Washington State Joins the Loot box Crusade with a New Bill

Washington State Joins the Loot box Crusade with a New Bill

Posted by January 26, 2018 Comment

The loot box saga continues as a Washington state Senator has presented a bill designed to investigate whether or not randomized in-game items qualify as gambling. Gamasutra first picked up the news today, sharing an interview with News Tribune in which Senator Kevin Ranker says the bill enlists Washington state and the video game industry to figure out how to regulate loot boxes.

“It is unacceptable to be targeting our children with predatory gambling masked in a game with dancing bunnies or something,” Ranker said.

The bill, which you can find here, questions if the “mechanisms are considered gambling under Washington law.” The bill also wants to investigate if loot boxes belong in games, if minors should have access to such features, and “the lack of disclosure and transparency with respect to the odds of receiving” items. The Washington State Gambling Commission is conducting a study to investigate these topics. The commission will then present its findings and provide “recommendations regarding how to best regulate the practice of including loot boxes and similar types of mechanisms in online games and apps,” as well as “restrictions on the sale of games containing these mechanisms.”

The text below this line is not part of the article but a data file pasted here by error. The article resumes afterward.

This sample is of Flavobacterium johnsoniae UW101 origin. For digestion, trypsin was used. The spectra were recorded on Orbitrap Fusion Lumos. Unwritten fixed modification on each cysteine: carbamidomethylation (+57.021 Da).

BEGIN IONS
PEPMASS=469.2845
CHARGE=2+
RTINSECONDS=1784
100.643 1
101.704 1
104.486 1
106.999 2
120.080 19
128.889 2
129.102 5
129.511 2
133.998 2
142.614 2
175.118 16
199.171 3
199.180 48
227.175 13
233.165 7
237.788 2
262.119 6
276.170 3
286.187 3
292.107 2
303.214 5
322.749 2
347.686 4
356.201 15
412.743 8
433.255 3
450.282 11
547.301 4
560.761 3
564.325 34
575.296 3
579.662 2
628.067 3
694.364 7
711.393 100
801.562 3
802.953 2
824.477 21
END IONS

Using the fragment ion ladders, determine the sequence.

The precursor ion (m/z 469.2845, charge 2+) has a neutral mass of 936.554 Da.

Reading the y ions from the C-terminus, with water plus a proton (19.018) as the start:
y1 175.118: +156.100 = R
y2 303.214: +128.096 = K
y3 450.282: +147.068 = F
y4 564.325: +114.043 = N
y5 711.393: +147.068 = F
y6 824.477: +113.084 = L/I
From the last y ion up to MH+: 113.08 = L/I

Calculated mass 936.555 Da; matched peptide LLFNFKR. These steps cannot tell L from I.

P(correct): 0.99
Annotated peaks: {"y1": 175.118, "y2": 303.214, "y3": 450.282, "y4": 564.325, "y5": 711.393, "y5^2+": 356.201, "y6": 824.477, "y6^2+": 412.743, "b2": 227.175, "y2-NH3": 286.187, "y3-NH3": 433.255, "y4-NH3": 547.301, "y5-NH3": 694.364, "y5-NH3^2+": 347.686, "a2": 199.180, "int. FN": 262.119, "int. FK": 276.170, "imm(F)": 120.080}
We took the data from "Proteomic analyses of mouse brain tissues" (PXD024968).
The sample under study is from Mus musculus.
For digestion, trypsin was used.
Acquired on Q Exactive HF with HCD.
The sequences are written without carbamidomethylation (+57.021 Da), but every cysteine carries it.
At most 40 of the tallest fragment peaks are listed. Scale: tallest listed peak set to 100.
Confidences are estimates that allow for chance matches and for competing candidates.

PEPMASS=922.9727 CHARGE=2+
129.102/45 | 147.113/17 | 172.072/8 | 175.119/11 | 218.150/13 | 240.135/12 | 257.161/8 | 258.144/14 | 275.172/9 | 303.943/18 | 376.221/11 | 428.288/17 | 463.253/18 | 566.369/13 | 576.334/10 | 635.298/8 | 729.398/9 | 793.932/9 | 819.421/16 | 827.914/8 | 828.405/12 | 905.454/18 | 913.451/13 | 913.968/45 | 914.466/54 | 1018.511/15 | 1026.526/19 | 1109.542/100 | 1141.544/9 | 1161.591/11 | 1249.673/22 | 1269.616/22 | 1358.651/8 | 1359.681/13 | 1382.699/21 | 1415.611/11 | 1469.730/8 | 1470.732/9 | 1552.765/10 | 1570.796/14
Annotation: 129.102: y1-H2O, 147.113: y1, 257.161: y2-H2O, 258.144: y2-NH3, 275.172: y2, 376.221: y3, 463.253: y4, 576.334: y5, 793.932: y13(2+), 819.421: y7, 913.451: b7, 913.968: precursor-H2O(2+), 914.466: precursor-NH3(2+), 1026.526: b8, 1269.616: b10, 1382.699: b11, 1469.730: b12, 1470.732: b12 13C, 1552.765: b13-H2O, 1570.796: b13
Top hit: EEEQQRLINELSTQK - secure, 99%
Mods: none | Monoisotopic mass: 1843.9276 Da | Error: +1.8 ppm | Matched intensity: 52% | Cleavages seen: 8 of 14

For clarity, the proposed bill does not directly say legislation should be passed on loot boxes but instead proposes an investigation into the topic.

However, if they do find that the boxes need restriction, the recommendation will likely follow the same path other countries and even hosting platforms have taken. Apple now requires that all games featuring loot boxes display their drop rates, which is the same as many countries including China and possibly Belgium. The state of Hawaii has launched an investigation into EA for the loot boxes in Star Wars: Battlefront IIOverwatch must now report drop rates for its loot boxes, and the UK Gambling Comission has released a statement indicating that they do not consider loot boxes to be a form of gambling, which is the same line the ESRB has taken in the United States. The ESA also defends loot boxes as “not a form of gambling,” but rather “a voluntary feature that provide players with another way to obtain virtual items that can be used to enhance their in-game experiences.”

About Madeline Ricchiuto

Madeline Ricchiuto is a gamer, comics enthusiast, bad horror movie connoisseur, writer and generally sarcastic human. She also really likes cats and is now Head Games Writer at Bleeding Cool.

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(Last Updated January 26, 2018 6:16 pm )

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